My Arabic teacher Mariam was incredibly kind and patient. Her lessons were thoroughly planned and organized. She also asked if there was anything specific I wanted to learn and loved hearing my thoughts and opinions on different things. The 3.5 hours of class did not simply consist of us doing the same thing. She would switch it up to keep me engaged. Homework was also not overwhelming and would reinforce what we learned in class. The other teachers Doha and Saja were also very fun to be around and often took me and the other volunteers out to restaurant, spas, shopping, and anywhere else we wanted to go. The center also organized trips for students to understand the reality of the occupation which were all very insightful. The center is quite unstructured so you might not know what you will be doing until the day of. If there is something specific you want to do for the center or have an idea, reach out to the center in advance with your plan. You do have a lot of free time to yourself though so it is not too intense and overwhelming.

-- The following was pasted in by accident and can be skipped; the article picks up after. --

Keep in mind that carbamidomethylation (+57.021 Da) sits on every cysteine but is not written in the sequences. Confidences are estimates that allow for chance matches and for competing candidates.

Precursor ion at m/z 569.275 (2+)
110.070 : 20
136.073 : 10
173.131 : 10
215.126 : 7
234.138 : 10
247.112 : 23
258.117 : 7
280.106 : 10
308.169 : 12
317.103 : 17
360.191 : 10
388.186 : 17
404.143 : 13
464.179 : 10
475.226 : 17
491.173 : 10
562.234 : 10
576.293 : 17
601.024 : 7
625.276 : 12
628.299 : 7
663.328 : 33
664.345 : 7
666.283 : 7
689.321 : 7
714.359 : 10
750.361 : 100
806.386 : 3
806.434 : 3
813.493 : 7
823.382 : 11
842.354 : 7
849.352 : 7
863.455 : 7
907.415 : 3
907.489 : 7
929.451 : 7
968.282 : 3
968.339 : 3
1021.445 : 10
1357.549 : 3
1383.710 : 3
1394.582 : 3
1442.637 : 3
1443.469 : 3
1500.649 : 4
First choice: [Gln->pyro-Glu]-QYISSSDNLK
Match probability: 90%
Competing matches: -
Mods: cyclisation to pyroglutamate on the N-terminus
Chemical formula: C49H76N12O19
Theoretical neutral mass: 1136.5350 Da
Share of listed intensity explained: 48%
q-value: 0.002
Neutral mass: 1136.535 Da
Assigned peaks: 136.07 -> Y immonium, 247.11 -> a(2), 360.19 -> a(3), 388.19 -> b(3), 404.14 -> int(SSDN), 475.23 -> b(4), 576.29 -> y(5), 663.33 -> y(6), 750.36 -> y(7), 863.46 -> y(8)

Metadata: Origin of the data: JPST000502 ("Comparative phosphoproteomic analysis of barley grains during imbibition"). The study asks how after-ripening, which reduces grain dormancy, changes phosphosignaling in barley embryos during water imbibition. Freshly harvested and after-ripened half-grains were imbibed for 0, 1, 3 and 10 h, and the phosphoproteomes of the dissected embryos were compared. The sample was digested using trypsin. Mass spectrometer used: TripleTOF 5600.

Traveling
It is pretty easy to get around Hebron. Everything I needed was walking distant from the center and my hosts' house. Going to different cities with the shared taxis and buses was also very affordable and easy. If there is anywhere specific you want to go or need help planning a trip, you can just ask the center and they will gladly help you figure it out. Many of us volunteers from the center would also plan trips and outtings together which was nice.

Food
Food in Hebron is cheap as well. It also tastes very fresh and is relatively healthy. There are a lot of authentic places for Middle Eastern cuisine as well as pizza, burgers, juice and smoothie shops, bakeries, and cafes. All the food I had in Hebron was delicious. Most Palestinian cuisine does have meat and dairy so if you are vegetarian or vegan, just let your host family know.

Safety
I felt very safe walking around in Palestine especially as a young international female who had a limited understanding of Arabic. If you get lost or need directions, almost any local will be glad to help you. Many people also speak English.

Pros
  • Everyone is so hospitable, kind, and welcoming
  • Affordable tuition and flexible dates
  • Prime location
Cons
  • Can get very cold inside the center
  • Emotional toll seeing the reality of the occupation
Default avatar
Sonia
4/5
Yes, I recommend this program

One Month Teaching English and Learning Arabic